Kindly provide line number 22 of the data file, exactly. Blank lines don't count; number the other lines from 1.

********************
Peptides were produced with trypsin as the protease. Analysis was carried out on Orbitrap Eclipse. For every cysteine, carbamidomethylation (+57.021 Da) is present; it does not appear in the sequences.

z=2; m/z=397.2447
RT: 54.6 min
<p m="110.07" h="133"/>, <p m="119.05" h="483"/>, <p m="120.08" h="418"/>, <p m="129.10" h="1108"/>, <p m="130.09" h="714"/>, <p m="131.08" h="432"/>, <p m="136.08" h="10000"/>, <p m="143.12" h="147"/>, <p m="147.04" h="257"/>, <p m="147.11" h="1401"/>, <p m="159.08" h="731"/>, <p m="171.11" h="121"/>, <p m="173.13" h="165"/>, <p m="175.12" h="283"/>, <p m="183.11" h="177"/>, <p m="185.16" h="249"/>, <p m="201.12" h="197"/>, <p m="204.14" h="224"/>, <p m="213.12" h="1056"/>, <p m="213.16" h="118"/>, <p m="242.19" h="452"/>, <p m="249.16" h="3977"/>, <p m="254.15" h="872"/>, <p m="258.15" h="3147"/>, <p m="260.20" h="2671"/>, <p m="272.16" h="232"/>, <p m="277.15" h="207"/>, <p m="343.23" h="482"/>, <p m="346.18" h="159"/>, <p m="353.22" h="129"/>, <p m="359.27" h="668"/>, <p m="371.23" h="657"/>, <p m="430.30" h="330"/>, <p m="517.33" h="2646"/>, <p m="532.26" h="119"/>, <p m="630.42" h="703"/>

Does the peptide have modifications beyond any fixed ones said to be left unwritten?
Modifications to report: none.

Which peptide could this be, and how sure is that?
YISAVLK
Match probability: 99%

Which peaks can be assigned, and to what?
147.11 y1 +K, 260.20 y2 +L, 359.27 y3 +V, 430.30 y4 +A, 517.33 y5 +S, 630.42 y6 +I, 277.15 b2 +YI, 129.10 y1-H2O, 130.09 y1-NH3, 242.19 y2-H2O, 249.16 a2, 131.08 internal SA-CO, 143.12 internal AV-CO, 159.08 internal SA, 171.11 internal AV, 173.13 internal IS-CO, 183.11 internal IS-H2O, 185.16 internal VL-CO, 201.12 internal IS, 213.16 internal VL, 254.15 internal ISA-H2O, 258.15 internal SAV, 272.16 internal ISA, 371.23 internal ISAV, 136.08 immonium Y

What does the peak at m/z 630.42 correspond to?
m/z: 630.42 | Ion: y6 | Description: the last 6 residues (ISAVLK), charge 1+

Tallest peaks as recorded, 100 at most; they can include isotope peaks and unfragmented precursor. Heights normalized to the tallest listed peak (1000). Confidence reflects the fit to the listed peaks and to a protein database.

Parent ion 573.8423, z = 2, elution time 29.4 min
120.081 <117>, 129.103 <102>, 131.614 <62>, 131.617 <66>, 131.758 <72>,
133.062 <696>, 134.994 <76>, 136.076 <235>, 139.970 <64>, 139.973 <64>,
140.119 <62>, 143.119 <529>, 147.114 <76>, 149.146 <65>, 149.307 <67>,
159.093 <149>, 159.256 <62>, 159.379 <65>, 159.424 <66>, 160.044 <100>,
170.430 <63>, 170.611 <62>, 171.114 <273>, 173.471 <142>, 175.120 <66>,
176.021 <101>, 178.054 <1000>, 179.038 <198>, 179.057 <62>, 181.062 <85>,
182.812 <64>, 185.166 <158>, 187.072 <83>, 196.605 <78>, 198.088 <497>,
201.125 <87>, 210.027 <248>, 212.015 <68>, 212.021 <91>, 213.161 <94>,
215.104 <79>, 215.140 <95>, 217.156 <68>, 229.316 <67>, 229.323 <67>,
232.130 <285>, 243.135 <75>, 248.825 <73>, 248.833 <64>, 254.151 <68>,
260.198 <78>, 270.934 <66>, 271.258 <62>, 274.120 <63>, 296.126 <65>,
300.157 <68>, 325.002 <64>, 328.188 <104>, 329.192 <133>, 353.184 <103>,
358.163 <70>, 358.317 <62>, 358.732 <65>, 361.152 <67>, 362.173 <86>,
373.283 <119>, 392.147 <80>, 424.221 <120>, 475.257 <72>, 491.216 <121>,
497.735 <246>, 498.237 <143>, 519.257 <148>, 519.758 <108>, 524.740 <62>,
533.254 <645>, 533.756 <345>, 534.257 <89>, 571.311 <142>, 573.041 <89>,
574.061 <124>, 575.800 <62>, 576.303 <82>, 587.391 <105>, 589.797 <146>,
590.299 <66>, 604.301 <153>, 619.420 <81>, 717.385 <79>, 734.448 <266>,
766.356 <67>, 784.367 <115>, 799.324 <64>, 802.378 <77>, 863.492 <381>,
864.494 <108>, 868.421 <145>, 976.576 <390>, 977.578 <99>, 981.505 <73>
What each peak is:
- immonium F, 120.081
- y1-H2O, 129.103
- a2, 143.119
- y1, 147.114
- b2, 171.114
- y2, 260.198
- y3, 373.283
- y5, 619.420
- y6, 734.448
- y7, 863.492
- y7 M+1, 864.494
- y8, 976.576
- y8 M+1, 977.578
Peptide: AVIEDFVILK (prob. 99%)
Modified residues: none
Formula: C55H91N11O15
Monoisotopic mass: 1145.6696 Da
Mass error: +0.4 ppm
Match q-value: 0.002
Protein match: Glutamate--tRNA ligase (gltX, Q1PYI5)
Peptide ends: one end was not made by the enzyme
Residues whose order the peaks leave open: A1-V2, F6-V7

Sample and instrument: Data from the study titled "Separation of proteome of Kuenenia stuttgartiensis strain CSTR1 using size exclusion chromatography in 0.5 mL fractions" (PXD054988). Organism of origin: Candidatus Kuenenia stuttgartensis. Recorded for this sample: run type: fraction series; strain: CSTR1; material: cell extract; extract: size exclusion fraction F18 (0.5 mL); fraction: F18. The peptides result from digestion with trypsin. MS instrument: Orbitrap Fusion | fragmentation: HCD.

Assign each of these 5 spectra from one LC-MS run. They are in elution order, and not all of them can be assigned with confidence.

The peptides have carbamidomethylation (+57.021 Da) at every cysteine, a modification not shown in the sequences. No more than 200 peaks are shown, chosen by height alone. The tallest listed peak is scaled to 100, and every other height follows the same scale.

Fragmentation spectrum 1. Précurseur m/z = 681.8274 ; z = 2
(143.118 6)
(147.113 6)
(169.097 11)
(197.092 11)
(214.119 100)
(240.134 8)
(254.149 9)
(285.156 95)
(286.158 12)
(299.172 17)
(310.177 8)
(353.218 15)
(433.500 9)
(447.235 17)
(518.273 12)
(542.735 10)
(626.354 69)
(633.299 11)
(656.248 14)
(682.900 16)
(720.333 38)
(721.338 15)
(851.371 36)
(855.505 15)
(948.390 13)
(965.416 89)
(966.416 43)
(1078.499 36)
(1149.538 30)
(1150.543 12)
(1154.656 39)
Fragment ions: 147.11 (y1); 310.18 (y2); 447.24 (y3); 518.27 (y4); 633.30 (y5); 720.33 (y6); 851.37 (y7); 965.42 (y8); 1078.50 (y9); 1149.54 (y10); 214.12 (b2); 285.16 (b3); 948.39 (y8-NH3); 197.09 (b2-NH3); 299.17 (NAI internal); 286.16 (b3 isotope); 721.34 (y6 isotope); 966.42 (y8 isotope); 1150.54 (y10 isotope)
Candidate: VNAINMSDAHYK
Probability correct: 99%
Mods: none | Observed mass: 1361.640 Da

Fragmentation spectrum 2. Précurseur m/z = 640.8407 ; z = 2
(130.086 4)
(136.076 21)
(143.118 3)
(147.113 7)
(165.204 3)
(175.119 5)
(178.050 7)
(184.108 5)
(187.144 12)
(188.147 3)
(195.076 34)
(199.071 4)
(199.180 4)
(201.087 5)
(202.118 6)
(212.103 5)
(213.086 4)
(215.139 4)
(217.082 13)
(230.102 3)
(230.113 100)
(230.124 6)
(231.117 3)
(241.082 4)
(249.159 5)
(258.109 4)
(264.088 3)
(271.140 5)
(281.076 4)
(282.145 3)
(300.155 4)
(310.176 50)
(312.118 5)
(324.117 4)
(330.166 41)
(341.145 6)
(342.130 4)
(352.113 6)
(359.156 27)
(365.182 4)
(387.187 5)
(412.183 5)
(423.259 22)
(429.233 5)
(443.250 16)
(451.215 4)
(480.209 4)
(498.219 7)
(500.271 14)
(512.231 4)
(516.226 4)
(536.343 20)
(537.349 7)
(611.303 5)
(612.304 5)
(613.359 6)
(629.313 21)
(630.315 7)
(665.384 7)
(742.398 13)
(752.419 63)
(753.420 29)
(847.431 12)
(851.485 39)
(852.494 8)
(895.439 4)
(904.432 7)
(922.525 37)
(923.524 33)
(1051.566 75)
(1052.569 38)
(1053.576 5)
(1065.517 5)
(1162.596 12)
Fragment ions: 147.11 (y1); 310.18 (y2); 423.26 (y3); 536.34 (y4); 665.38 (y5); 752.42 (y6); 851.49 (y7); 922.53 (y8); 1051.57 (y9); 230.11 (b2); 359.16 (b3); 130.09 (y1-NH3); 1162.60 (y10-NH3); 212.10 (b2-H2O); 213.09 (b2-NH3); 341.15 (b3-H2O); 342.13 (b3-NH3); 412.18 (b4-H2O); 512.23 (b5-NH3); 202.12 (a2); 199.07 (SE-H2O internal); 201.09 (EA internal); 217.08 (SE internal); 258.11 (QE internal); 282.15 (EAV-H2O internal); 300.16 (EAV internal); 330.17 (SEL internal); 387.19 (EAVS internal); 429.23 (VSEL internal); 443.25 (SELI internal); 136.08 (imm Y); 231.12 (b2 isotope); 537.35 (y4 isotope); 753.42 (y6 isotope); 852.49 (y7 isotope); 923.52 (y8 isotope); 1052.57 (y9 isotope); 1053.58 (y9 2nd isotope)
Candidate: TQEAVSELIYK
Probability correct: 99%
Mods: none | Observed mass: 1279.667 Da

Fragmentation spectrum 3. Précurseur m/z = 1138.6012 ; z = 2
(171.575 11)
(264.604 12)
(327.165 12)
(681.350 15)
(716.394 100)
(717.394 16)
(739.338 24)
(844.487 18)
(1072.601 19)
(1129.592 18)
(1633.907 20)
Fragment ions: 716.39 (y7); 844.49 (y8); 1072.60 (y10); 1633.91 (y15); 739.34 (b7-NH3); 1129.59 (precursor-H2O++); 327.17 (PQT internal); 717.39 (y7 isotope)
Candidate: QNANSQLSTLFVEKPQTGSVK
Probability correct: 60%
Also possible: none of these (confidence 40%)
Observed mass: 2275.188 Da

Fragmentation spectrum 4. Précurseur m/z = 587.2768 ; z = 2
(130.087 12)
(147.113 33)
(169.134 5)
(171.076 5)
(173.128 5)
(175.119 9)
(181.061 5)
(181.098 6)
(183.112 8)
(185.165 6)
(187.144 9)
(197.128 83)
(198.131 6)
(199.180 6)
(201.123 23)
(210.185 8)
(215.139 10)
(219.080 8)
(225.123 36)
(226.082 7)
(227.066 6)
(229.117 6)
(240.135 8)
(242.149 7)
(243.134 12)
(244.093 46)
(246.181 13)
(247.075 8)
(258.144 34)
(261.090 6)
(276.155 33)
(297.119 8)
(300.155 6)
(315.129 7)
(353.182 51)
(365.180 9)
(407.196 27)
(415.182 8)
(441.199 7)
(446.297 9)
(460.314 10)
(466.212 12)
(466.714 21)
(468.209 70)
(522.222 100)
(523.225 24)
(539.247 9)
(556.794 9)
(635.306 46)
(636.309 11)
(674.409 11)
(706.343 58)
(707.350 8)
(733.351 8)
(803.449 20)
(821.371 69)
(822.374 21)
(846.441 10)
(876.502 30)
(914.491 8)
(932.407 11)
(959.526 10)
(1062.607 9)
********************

182.812 <64>, 185.166 <158>, 187.072 <83>, 196.605 <78>, 198.088 <497>,